Only recently, I met with a friend who works at the Corporation and we agreed that it would be better not to discuss the remarks made by Joan Rivers prior to her demise regarding last summer’s war in Gaza. He’s a nice guy and neither he nor I have any idea how to solve the situation in that part of the Middle East … so why discuss? I can’t honestly say that I know of ANY Jewish people in the UK who took any pleasure at all in seeing the effects of (a) Palestinians attacking Israel from tunnels with rockets and the kidnapping and murder of Jewish kids, (b) Israel’s response to such and (c) the amount of death and destruction meted out on ordinary Palestinian men, women and children … whether we believe that Hamas placed them in areas of weapons storage or not.
I err on the side of pessimism and I believe anti-semitism is cyclical. I feel less comfortable in the UK now than I have ever done before and I’m not sure that this is because of Israel’s actions in Gaza. The current zeitgeist is yet another upsurge in fascism and radicalisation in this country and I believe realistic pessimism is necessary to keep ALL of us alert regardless of whether we’re Jewish, Christian, Indian, Muslim or anything else.
Jewish people who take notice of what is going on the world never do feel entirely comfortable in any country and with good reason. In the past year there have never been as many anti-semitic attacks since the Community Security Trust started to keep records. But even before records were kept, Jewish people had to contend with Oswald Mosley’s Blackshirts and, prior to that, during the duration of the Second World War, however much Winston Churchill got Britain through the war he would not sanction the bombing of train lines which led only to the Concentration Camps despite knowing exactly what was going on in them.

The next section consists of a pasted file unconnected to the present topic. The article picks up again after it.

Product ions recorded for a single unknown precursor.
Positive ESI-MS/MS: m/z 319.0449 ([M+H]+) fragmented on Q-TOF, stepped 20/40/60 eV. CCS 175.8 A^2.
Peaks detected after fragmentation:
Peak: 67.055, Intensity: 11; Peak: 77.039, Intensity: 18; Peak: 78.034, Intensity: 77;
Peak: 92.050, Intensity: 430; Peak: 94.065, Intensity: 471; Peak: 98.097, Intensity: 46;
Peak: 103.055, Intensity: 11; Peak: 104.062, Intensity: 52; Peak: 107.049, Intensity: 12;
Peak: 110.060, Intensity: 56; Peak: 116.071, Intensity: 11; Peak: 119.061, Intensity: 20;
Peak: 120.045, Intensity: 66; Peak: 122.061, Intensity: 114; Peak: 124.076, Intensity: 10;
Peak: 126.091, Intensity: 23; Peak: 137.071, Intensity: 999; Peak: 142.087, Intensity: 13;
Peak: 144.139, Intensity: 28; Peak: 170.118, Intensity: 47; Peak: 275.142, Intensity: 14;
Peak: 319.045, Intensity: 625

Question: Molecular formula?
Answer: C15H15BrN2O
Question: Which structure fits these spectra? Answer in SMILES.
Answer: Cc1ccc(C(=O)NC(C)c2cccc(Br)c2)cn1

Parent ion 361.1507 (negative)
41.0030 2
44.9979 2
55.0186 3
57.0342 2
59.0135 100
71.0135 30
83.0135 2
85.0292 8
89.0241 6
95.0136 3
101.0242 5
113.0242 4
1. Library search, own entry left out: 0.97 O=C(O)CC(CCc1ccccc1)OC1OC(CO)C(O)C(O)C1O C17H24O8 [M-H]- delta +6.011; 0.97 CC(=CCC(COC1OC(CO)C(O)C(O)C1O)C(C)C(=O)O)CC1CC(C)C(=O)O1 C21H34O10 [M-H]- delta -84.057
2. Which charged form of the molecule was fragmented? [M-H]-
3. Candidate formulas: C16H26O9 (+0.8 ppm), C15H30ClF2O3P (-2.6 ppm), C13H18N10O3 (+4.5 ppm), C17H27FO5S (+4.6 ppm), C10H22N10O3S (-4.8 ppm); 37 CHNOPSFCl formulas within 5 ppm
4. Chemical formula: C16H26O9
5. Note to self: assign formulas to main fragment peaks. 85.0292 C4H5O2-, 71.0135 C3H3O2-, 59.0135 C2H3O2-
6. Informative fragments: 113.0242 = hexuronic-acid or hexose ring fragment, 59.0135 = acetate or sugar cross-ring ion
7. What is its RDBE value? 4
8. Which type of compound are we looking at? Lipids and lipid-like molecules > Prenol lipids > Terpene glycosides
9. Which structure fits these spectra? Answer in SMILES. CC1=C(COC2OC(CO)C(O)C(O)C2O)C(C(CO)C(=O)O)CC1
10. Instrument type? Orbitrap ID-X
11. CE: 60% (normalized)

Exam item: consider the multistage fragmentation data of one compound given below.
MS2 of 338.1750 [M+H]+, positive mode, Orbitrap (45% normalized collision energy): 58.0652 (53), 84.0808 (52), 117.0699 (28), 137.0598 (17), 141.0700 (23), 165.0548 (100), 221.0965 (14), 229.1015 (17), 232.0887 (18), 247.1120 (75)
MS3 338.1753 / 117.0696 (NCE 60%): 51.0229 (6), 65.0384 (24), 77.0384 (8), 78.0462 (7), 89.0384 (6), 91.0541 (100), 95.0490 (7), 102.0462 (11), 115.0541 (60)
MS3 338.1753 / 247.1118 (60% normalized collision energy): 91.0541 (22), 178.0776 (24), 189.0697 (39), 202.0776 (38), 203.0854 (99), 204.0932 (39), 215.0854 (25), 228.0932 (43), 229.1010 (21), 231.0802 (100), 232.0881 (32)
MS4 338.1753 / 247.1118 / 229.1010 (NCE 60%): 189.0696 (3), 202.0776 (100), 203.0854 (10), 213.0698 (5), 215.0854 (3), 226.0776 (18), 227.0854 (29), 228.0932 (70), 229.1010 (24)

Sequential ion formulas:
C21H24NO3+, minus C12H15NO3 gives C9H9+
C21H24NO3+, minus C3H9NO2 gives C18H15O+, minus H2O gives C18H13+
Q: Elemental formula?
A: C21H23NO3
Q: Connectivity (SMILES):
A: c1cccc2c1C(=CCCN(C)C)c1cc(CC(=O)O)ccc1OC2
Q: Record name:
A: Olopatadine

In 1948, when the UN tabled a vote on whether the area of Palestine (which was, at the time, 70% of Trans-Jordan) should become the Jewish State of Israel, the UK voted in favour and then what did it do? The British troops armed Arabs living there so they could fight the existing Jewish population and new immigrants who had managed to survive the Holocaust. How on earth can Jewish people in the Diaspora ever really feel at ease knowing that regardless of most friendly rhetoric we always have been and always will be just tolerated.
It isn’t the George Galloways of this world we have to fear … for heaven’s sake he and his like are laughable. He is full of it and so are his followers. Picture him crawling around pretending to be a cat with Rula Lenska on Celebrity Big Brother not so many years ago.
Know that the real enemy is a culture that receives its news in badly phrased sound bites and the diminution of real news having any impact either by not broadcasting it at all or by over-broadcasting it in the rolling news that we are subjected to these days.
Posted by Karen Redman at 16:48